Last night I attended what was the first London ‘Raspberry Jam’.
It was an opportunity for Raspberry Pi enthusiasts and wannabes , like me, to hear what’s been done with the micro-computer, what’s being done and what people hope to do. An informal chance to talk geek about these credit-card sized wonders.
Here’s what went on.
Taking place in Mozilla’s new-ish ‘working space’, ‘Raspberry Jam’ was organised by Alan O’Donohoe (@teknoteacher) as a means for owners and would-be owners of the Raspberry Pi to share ideas and projects.
I managed to arrive late so turned up halfway through a talk by Neil Ford (@neilcford) who demonstrated how a Raspberry Pi could be used as a portable upload point for people to chuck their data onto when they’re stuck in the middle of a field or a river. All of the components required were pretty cheap and have been placed into this neat little list.
Keith Dunlop (no Twitter!) showed off new OS’ that had been ported onto the Pi, well, RISC OS is technically pretty old, but it’s new for the Pi. Whilst the version demonstrated was pre-alpha, it still looked stable enough and the only real issue was some screen tearing.
Worth a mention is John Bevan (@bevangelist) who works for Mozilla and was keen to show off their ‘Thimble‘ project. Thimble allows people to mees about with HTML and CSS and get results in real-time. Some of the projects already loaded up on the site explain some of the basic components of coding websites and I can see this being used in schools (as well as other places) around the world.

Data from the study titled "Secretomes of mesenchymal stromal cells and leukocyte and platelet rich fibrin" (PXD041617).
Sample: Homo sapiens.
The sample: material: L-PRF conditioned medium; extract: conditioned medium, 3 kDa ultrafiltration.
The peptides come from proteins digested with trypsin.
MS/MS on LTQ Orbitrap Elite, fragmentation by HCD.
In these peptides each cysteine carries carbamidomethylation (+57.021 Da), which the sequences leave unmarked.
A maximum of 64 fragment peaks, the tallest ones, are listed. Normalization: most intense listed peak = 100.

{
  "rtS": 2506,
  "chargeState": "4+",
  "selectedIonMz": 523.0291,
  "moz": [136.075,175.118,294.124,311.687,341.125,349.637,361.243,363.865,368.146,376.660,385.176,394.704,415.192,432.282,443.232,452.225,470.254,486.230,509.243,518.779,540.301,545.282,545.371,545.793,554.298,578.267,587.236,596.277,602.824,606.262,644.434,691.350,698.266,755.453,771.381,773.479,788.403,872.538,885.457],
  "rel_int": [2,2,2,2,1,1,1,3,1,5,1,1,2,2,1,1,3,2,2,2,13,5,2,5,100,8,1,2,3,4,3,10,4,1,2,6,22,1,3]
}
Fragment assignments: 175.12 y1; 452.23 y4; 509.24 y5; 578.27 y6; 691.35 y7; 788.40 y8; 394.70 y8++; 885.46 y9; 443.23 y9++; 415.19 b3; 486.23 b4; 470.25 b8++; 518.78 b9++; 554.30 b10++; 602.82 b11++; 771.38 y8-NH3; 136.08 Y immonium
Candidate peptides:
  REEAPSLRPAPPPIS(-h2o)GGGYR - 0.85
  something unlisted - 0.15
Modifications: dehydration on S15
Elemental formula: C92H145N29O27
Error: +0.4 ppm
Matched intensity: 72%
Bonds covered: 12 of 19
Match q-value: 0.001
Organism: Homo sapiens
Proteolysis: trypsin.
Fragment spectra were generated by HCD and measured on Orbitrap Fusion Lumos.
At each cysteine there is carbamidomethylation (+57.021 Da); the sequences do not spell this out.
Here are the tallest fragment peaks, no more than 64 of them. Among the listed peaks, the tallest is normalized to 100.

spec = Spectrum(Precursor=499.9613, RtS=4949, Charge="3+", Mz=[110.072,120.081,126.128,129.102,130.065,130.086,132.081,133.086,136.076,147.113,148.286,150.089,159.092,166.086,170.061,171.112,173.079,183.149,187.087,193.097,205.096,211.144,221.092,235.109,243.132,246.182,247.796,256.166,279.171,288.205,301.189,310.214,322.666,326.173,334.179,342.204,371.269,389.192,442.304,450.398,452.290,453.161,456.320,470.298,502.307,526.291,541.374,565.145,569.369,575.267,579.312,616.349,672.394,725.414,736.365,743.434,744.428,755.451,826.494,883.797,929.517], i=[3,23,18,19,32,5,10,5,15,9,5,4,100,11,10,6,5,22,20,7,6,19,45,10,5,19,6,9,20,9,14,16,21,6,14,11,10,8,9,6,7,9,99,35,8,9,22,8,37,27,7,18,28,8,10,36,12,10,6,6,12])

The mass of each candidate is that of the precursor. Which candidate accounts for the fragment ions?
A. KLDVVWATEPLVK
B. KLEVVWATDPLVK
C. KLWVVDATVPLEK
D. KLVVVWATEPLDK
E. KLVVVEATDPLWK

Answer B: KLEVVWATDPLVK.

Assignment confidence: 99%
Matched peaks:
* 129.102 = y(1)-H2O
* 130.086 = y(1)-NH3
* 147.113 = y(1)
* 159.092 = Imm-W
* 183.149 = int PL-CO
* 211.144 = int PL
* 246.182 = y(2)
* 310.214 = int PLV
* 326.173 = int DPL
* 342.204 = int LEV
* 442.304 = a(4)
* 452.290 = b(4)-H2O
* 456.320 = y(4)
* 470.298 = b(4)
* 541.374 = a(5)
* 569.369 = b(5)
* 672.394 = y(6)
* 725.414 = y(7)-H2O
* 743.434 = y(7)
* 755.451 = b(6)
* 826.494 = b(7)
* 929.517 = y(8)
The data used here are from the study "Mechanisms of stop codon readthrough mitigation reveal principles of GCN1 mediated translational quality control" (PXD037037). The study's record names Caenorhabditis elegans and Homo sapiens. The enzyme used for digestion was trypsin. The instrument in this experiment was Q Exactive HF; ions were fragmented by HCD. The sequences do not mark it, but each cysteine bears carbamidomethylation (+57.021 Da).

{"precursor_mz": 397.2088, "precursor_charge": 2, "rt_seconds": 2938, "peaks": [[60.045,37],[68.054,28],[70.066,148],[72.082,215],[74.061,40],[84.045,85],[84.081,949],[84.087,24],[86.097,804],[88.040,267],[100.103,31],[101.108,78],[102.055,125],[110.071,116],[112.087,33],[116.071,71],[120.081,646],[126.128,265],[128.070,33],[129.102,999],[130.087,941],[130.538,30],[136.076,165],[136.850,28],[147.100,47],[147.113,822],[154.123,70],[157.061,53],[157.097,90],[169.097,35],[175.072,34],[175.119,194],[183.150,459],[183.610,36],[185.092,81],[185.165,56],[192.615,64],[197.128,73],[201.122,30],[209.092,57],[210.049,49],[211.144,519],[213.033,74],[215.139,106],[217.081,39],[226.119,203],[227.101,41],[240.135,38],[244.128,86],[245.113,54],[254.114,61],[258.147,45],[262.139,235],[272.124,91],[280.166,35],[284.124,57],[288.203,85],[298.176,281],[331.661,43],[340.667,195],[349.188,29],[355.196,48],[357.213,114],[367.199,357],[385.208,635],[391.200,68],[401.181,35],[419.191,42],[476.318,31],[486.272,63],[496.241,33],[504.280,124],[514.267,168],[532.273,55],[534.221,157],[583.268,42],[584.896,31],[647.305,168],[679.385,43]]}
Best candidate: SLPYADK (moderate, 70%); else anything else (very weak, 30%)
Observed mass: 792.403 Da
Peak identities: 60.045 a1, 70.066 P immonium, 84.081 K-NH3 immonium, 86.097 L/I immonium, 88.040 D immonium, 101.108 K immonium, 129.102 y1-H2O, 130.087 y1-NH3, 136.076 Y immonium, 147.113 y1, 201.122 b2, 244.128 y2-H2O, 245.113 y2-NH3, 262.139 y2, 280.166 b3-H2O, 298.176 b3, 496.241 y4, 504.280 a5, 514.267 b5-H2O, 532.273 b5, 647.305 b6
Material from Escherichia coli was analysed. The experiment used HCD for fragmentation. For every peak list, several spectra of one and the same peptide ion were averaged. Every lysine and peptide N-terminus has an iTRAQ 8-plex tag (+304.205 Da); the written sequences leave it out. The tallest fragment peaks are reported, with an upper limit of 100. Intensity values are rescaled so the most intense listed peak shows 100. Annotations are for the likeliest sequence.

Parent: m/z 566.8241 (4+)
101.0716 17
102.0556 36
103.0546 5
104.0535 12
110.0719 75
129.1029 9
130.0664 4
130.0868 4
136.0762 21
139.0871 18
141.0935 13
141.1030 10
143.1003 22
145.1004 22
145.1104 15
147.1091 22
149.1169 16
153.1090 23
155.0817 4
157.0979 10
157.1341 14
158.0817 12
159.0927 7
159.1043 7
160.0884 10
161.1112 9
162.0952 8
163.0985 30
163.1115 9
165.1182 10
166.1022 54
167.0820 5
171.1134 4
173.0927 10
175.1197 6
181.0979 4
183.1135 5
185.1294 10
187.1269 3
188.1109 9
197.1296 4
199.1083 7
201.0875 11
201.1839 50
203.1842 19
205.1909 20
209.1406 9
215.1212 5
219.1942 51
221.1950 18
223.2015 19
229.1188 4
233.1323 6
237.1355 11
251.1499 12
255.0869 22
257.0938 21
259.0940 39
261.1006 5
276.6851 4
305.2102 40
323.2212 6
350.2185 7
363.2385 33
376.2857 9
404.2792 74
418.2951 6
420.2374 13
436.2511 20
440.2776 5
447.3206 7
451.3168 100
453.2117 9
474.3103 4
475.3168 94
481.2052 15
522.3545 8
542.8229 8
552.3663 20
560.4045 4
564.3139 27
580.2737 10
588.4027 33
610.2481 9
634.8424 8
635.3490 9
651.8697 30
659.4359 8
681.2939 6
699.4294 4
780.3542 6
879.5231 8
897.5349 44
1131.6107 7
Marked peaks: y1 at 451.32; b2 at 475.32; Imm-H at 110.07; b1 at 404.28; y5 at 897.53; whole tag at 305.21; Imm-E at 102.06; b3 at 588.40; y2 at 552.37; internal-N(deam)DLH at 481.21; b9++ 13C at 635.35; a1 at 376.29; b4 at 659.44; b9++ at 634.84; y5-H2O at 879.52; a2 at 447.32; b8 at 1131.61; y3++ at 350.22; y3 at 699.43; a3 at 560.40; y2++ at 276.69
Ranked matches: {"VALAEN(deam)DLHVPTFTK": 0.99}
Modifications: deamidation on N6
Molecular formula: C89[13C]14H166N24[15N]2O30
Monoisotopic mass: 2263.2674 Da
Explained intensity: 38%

Other than that, some prizes were given out, discussions had and plans for the future made, meaning this will hopefully be the first of many jams happening. It’s always interesting to see how different people can go in such wildly different directions with the same piece of kit. One person had plans to create a card-dealing machine to help with his games of bridge, another wanted to stick a robot on top of a model car and someone else had created a mini light show with some simple LEDs.
It seems that the only thing stopping people from getting on with a Raspberry Pi project is deciding on one. Last night didn’t help, as I’ve now got a hundred extra ideas.